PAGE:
Monday, February 7, 2011

Super Bowl - Groupon - Crowd Sourcing

The Super Bowl, of all places, raised two issues related to trends trends in economics and corporate governance.  In the first instance, the New York Times raised the issue of: "Did Groupon Cross the Line in Super Bowl Ad Debut?" In that ad, Groupon blatantly uses the suffering of Tibetans as a commercial marketing gimmick.

8/30/2011 UPDATE:  I noticed that the video clip originally here has been made "private", whatever that means.  Attached is another link to the video: Goupon Superbowl Tibet Ad.

Like many I was shocked. When I read the New York Times' article, it reiterated my belief that the real shock was how morally corrupt our advertising is. All that Groupon did was take an advertising concept to an extreme logical conclusion.

There is an old joke where a guy asks a woman if she will sleep with him for $1 million dollars and she responds with an affectionate yes. He comes back with an offer of $1 and the woman is offended and with moral indignation: "NO! What kind of woman do you think I am." His response was the classic line of "We already established that, now we are just haggling price."

Peter Principle had a somewhat terse response: "The utter vacuity and moral nihilism of 21st century corporate capitalism on full public display."

The Dilbert Cartoon below also provides an pithy summation.


At lunch time, CNBC news also reviewed the Groupon ad. But they also raised another unexpected issue, that of user generated content (crowd sourcing).

David Faber asks Miles Nadal (of MDC Partners, the guest speaker) the question of what happens to professional advertisers if amateurs can produce ad content. Mr. Nadal skillfully parries the question.

Why is Mr. Faber's seemingly innocuous question important? In today's economic system, though we profess to follow free-market principles, those who are classified as professionals attempt to "lock-out" amateurs. Copyright law and patent law have morphed into mechanisms to protect business monopolies and discourage "amateurs" from generating new innovative content. Whether Mr. Faber was intending to go down that path with his question, I do not know. But the point is that the free-market should not protect a corporate income stream. If people seek to produce content for free, great.

12/27/2016 UPDATE: The CNBC video clip that I had here is no longer available.

Wednesday, February 2, 2011

Thank-You JVC

Well, if a company comes through, you should publicly thank them.  It wasn't easy though.  We had to pursue a warranty return.  The JVC Support page seems to have an option for submitting a warranty repair request.  Alas, there is no option for actually submitting a warranty repair request.  To purchase a part; yes. Seems incredibly inefficient and outdated that a major company such as JVC wouldn't have a way to submit a warranty repair request.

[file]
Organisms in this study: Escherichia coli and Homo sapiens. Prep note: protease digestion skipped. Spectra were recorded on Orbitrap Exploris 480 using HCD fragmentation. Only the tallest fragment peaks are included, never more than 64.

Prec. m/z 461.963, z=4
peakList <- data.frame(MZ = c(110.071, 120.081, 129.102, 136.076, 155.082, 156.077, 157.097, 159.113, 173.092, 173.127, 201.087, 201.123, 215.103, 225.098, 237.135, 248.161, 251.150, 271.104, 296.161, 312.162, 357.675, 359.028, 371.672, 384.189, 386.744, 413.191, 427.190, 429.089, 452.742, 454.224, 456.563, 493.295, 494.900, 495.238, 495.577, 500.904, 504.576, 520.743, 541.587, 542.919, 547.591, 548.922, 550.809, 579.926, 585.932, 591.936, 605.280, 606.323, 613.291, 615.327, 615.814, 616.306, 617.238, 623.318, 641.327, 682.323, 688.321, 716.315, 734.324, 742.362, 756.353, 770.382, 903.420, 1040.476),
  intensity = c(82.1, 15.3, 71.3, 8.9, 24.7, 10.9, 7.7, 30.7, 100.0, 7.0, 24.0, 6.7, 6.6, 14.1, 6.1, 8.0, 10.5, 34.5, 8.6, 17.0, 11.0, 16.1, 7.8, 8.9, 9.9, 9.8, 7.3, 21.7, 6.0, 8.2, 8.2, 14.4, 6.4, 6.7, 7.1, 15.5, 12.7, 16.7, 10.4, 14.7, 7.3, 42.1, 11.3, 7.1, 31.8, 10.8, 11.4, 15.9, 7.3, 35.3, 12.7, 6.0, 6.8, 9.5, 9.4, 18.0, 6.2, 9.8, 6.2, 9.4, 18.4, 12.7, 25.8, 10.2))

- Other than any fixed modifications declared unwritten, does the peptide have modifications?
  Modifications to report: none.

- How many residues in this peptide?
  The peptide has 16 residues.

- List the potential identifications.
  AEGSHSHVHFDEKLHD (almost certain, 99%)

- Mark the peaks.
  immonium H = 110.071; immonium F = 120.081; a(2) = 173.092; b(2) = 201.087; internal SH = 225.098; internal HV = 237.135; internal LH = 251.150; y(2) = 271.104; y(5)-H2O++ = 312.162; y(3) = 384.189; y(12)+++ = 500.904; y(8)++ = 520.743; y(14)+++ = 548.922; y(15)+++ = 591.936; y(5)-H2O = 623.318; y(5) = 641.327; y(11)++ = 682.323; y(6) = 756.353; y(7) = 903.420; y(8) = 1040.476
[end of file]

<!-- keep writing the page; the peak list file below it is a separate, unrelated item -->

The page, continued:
There is an online form that you can submit, but JVC never responded.  I made several submissions of that form.  Eventually, I pressed on and called their Customer Care Center at 800-252-5722.  I was expecting the usual automated telephone menus that prevents you from talking to a real live person.  After a few fitful instances of number punching, I did reach a live person and that live person took the repair order. I just received my part.  Success. Amazing!

Tuesday, February 1, 2011

Republican Governor of Florida Comes Out In Support of Obama Care

Just a tease headline that points to one of those priceless Faux Paws where the speaker does not really comprehend what he or she is actually saying.  In this case, Fox and Friends had the Republican Governor of Florida speak on behalf of a judge's ruling overturning Obama Care. Naturally, as a Republican, Governor Rick Scott talked about the unconstitutionally of Obama Care and that it created an unfunded mandate by the Federal Government for the State of Florida to provide enhanced Medicaid.

At this point, Governor Scott dropped his little bomb shell.  He stated that the "correct" solution was for the Federal Government to provide the State of Florida with a "Block Grant". Translation, the Federal Government should give the State of Florida free money.

So here we have a Republican Governor who is ostensibly in favor of smaller government, fiscal responsibility, State's rights, freedom of choice, and no increased taxes demanding free money from the Federal Government.  Amazing, a Republican seeking perpetuation of the welfare state.

To be fair to Governor Scott, unfunded mandates are wrong. What Governor Scott, should have done, to follow the Republican mantra, was to explain how the State of Florida without Federal assistance would have internally met or modified the Medicaid challenge. 

Oh by the way, with our huge Federal deficit, where is this free "Block Grant" money going to come from? After all according to the Republicans we can't raise taxes, we must be fiscally responsible, and we must wean ourselves from dependence on the Federal Government.

Thank-you Governor Scott for publicly demonstrating that even though you claim that you are against "big" government that you don't mind insisting on getting your own free money earmark from "big" government.